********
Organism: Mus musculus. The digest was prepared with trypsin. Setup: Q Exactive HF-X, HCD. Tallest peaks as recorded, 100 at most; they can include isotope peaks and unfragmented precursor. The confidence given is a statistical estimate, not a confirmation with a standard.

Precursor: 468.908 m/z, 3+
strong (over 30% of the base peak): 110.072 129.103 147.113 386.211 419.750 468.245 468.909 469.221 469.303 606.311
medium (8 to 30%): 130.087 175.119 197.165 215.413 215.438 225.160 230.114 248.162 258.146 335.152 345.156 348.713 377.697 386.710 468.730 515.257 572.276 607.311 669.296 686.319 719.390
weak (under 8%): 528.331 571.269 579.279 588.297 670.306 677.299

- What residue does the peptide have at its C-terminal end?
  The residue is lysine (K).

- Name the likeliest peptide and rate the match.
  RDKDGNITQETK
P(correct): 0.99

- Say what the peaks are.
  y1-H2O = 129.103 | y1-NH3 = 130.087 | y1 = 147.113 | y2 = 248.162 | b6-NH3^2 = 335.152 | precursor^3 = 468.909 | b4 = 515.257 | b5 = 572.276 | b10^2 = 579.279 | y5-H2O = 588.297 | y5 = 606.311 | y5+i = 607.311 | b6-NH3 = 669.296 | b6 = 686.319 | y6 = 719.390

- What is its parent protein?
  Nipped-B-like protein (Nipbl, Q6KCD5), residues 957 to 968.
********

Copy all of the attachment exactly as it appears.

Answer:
Organism: Mus musculus. The digest was prepared with trypsin. Setup: Q Exactive HF-X, HCD. Tallest peaks as recorded, 100 at most; they can include isotope peaks and unfragmented precursor. The confidence given is a statistical estimate, not a confirmation with a standard.

Precursor: 468.908 m/z, 3+
strong (over 30% of the base peak): 110.072 129.103 147.113 386.211 419.750 468.245 468.909 469.221 469.303 606.311
medium (8 to 30%): 130.087 175.119 197.165 215.413 215.438 225.160 230.114 248.162 258.146 335.152 345.156 348.713 377.697 386.710 468.730 515.257 572.276 607.311 669.296 686.319 719.390
weak (under 8%): 528.331 571.269 579.279 588.297 670.306 677.299

- What residue does the peptide have at its C-terminal end?
  The residue is lysine (K).

- Name the likeliest peptide and rate the match.
  RDKDGNITQETK
P(correct): 0.99

- Say what the peaks are.
  y1-H2O = 129.103 | y1-NH3 = 130.087 | y1 = 147.113 | y2 = 248.162 | b6-NH3^2 = 335.152 | precursor^3 = 468.909 | b4 = 515.257 | b5 = 572.276 | b10^2 = 579.279 | y5-H2O = 588.297 | y5 = 606.311 | y5+i = 607.311 | b6-NH3 = 669.296 | b6 = 686.319 | y6 = 719.390

- What is its parent protein?
  Nipped-B-like protein (Nipbl, Q6KCD5), residues 957 to 968.